Its morality is not anchored in the most ultimate that a morality, not morality, is not anchored in the core of reality. The argument Lewis is making is it is anchored. In the core of reality, this moral awareness we have that finite morality is a reflection of a of a more infinite morality. Here. He's saying, Here's just an example of another worldview that has to explain it in a way that distorts and explains it away. And the Hindus would say, you have to act morally this because you have to navigate the realm of Maya. Nobody's saying you can not act morally, but there's something more transcendent in terms of perspective. In a self orientation that you have to have so that you really know you're identified with Brahman. You are you are Brahman. Atman is Brahman. So. He thinks this. As you know, it doesn't make sense of a realist description. Of human moral awareness. I tend to agree. Oh dualism here. Some interesting things to say there. I'm just going through some sample comments so I don't get bogged down like I did earlier. But cosmic dualism posits an ultimate good and ultimate evil principle. I see Zoroastrianism pretty much in that category. There could be a couple hundred thousand Zoroastrians on the face of the earth these days. I really don't even know. Maybe that's too many. I don't know. Historically you can look back at. Saint Augustine comes out of of what religious orientation and philosophical understanding Manichean ism based on the teachings of the great teacher Mani and Manicheism taught. There's an ultimate good principle and an ultimate evil principle, and they're at war in the universe. And that's a super duper explanation of why there's evil and also why there's good.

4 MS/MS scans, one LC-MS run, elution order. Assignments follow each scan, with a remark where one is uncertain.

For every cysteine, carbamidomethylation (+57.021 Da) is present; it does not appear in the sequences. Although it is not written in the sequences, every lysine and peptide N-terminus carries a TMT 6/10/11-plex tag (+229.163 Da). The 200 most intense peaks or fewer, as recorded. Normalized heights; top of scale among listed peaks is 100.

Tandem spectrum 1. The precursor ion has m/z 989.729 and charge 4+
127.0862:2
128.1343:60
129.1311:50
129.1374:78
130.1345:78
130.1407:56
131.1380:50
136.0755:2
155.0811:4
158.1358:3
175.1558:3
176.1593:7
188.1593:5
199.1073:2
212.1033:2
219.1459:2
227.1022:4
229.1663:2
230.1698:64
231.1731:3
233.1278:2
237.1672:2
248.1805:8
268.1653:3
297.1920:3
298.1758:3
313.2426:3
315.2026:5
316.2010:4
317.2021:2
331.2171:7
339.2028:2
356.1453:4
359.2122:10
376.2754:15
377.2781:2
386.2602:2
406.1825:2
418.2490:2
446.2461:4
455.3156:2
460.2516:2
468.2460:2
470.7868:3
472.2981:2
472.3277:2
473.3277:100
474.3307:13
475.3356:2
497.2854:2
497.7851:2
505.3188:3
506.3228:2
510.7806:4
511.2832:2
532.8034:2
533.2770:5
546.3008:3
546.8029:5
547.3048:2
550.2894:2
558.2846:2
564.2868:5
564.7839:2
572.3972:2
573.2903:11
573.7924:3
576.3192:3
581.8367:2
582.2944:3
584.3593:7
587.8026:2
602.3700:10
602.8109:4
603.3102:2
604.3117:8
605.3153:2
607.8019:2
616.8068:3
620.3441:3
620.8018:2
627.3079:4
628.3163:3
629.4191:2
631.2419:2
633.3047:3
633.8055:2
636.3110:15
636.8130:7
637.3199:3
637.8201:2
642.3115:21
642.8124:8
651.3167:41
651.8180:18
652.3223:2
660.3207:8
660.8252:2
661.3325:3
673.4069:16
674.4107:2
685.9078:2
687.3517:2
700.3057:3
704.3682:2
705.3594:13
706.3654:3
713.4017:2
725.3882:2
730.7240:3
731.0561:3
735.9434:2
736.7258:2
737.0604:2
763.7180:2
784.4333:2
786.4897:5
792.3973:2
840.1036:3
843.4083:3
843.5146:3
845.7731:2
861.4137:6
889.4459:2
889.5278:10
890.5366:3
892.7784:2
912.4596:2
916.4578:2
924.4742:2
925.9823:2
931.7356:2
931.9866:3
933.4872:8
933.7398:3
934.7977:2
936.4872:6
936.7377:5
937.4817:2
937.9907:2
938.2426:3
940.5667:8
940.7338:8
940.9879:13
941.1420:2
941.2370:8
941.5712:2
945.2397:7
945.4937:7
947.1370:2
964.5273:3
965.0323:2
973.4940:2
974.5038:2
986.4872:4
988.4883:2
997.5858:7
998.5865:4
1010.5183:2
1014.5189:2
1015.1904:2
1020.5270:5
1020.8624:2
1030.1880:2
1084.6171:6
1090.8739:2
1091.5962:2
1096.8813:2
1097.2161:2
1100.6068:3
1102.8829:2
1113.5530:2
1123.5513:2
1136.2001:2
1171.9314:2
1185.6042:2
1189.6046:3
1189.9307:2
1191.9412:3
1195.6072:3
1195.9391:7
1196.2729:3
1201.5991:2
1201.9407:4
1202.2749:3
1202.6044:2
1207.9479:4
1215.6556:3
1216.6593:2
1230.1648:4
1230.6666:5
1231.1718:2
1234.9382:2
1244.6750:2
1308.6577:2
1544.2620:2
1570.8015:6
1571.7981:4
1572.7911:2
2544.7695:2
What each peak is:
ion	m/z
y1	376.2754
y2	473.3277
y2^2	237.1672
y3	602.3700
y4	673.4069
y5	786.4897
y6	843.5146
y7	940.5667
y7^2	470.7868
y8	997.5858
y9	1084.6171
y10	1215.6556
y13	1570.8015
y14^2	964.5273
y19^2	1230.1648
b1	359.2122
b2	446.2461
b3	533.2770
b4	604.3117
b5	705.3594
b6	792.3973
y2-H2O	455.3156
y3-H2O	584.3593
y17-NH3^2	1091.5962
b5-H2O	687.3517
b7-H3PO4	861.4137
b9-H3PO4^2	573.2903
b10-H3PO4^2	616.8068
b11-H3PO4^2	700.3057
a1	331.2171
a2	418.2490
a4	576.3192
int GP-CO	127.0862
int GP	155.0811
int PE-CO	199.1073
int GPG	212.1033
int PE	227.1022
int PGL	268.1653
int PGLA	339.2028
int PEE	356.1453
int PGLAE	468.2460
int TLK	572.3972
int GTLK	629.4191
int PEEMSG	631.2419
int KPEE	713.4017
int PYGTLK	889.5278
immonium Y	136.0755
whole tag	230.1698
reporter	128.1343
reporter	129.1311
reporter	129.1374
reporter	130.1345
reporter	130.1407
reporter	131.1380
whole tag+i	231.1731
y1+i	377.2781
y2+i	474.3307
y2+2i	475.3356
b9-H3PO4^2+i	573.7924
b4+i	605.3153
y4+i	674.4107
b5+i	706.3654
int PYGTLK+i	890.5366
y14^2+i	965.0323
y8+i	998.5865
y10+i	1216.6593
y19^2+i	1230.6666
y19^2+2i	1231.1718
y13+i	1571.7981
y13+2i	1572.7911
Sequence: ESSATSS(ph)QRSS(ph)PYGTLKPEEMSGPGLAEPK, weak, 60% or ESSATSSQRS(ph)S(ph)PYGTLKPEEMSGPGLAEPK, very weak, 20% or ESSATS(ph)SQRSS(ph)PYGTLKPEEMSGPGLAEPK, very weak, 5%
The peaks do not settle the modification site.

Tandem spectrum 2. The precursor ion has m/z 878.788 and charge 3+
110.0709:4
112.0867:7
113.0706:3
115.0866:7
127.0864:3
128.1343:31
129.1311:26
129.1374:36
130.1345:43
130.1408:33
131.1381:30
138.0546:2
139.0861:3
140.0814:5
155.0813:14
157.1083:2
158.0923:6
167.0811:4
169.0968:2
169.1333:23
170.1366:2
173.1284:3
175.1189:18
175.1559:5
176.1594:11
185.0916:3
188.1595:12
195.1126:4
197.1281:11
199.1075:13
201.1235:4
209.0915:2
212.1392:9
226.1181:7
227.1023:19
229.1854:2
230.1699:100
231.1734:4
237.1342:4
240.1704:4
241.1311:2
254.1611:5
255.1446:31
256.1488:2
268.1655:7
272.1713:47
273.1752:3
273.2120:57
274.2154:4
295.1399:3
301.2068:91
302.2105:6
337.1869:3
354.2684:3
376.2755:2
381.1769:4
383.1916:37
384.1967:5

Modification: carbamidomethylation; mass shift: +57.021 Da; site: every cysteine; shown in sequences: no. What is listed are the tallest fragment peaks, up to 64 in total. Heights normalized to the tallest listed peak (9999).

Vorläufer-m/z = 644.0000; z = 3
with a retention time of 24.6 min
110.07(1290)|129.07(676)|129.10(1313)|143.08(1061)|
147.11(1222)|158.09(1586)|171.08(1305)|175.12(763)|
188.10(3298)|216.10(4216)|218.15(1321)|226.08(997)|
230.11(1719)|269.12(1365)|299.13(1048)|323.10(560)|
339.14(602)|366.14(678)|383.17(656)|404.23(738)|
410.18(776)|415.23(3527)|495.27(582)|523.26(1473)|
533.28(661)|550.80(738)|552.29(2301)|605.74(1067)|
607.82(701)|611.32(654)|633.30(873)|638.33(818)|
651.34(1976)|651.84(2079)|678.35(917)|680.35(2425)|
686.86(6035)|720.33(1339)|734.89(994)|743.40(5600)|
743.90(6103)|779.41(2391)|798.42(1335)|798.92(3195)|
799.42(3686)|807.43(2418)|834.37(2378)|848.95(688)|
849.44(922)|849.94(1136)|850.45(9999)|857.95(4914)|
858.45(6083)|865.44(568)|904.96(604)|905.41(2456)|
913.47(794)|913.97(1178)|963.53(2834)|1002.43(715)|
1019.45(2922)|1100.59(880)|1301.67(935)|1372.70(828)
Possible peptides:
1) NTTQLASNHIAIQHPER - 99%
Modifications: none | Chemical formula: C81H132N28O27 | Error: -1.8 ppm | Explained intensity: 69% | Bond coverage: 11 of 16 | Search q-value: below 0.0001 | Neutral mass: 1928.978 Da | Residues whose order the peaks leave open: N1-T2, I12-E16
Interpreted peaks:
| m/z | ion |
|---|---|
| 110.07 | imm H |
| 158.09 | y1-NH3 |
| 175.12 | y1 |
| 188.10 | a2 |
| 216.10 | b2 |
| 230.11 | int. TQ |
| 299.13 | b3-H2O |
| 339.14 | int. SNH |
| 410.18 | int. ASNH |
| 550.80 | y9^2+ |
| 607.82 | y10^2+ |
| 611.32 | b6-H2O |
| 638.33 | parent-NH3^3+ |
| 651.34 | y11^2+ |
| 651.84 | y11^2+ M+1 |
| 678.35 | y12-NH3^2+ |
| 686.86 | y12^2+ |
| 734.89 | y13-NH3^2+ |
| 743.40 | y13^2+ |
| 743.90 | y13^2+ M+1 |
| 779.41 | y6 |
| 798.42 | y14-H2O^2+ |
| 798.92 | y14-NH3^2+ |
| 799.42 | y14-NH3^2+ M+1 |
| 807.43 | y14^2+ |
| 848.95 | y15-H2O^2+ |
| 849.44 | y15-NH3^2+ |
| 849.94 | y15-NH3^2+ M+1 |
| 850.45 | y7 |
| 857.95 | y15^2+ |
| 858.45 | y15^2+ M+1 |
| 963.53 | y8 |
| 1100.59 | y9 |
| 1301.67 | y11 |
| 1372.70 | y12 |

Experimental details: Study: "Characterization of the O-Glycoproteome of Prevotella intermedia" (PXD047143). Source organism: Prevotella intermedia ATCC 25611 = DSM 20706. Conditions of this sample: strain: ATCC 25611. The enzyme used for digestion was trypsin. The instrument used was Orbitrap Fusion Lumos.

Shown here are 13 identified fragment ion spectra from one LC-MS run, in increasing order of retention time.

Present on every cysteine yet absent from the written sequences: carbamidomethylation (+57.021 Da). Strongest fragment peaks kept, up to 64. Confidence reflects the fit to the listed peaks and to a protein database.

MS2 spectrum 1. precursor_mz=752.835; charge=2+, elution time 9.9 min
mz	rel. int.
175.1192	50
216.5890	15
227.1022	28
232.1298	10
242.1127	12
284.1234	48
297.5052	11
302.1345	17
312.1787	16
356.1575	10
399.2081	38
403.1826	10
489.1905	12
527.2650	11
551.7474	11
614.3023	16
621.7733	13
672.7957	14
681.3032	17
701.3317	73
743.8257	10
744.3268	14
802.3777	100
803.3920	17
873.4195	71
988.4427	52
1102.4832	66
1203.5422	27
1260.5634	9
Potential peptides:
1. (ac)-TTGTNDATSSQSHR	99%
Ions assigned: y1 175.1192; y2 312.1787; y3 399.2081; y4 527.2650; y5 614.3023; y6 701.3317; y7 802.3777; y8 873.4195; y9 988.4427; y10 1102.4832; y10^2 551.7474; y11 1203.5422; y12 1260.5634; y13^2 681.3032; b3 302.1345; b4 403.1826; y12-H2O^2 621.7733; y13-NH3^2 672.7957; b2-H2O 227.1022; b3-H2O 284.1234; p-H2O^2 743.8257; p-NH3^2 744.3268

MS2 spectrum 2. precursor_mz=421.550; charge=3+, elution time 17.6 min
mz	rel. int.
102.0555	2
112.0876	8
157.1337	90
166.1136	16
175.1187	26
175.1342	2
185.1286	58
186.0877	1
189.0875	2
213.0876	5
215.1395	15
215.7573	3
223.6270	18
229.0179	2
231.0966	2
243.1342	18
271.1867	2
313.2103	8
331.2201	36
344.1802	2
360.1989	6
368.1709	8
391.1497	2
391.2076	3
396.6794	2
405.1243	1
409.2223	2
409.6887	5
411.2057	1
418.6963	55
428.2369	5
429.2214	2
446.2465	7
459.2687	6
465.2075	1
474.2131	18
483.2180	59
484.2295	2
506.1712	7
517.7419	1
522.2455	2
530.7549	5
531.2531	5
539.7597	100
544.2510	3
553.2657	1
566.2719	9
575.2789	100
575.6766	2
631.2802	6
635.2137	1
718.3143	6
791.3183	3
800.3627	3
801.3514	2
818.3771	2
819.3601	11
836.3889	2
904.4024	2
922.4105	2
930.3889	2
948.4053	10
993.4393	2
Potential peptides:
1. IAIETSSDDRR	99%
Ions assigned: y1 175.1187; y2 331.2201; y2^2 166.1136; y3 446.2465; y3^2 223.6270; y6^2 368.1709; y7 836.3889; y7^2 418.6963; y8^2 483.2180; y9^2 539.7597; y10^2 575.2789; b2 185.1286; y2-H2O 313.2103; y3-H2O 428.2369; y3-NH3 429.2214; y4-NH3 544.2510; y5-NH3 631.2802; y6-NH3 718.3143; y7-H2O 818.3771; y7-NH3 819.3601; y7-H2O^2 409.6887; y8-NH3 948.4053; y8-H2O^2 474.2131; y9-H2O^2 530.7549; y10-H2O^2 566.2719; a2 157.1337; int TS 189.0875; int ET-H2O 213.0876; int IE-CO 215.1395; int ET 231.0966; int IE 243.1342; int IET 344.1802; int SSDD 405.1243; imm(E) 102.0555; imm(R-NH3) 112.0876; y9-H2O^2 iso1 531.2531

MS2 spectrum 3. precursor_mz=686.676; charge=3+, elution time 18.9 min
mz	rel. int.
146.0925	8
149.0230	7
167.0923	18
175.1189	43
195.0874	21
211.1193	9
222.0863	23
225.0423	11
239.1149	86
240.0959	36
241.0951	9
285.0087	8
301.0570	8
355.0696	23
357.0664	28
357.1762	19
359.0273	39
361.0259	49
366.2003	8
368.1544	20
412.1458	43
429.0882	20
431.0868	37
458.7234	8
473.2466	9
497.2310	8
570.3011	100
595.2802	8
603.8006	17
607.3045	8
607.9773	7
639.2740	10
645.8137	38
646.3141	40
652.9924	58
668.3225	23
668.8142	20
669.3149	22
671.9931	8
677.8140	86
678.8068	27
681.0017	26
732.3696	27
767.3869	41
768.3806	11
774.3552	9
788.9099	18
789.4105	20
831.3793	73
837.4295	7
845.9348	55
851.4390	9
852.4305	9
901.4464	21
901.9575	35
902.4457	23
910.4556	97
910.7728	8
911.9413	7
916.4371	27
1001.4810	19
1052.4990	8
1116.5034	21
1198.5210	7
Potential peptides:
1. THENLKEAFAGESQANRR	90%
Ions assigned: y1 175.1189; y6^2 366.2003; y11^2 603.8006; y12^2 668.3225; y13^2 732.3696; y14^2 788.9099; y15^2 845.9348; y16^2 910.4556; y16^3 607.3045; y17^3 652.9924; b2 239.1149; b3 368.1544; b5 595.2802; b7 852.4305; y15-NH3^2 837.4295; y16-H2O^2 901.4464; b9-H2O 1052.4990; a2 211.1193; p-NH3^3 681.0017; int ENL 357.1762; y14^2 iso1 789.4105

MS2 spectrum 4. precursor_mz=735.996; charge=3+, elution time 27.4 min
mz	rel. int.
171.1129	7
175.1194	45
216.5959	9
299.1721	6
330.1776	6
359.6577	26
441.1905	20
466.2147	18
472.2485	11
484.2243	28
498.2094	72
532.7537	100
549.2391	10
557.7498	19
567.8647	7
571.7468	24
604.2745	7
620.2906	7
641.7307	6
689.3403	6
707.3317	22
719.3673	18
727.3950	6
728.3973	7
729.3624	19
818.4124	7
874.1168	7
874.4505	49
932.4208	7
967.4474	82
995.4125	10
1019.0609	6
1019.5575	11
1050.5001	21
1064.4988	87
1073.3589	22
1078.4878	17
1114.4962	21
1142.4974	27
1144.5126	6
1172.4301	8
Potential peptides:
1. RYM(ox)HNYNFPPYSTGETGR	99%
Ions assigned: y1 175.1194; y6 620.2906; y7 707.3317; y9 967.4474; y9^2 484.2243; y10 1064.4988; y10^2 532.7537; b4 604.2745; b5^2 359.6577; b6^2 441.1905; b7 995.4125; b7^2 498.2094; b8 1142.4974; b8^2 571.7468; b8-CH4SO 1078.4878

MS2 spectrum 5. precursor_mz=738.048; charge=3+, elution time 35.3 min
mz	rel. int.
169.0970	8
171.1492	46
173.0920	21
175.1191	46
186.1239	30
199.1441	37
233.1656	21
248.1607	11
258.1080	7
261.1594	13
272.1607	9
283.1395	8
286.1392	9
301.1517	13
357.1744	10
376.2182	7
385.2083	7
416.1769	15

They're in a mixed success warfare nature. Mixed success. And the mixture of good, evil and human experience explains. So likewise, Zoroastrianism has its own way of of giving a religious expression to what I think is an underlying dualism. And the point is not to get into a lot of detail about the specific living religions that embody it, but to look at the the philosophical core of cosmic dualism. Hell if their equal and opposite ultimate principles, Lewis says. Well, you tell me what Lewis says. What? I'm always telling you what Lewis says. I want this coming back at me. Wake up. Wake up. What is Steve Martin say in Three Amigos? Look up here. Look up here. Is this good on tape? Oh, shoot it. Okay. I said it before. I really. But Three Amigos is a great classic film, as is Princess Bride. You know, There you go. We have. My two sons are part of a big network of cousins. My wife is one of five daughters and Memphis minister's daughter over the middle daughter and all other children. They love each other, cousins, and they speak to each other. And the oldest is my son, Aaron, who's pushing 40. They still speak to each other in the dialog. The Princess Bride. And occasionally three amigos. If you don't know that dialog, well, then you're just you're linguistically out of touch with the big network cousins. Okay. What Lewis wants to say then is that cosmic dualism doesn't fare any better than pantheism when it comes to what? Explaining, Explaining this phenomenon of the human awareness of morality. But you tell me now what he says. Yes. Well, the problem is basically for those who start, are you going to say, and I know you, but whose side will one of the powers be? And it has to be arranged in the the powers on the wrong side.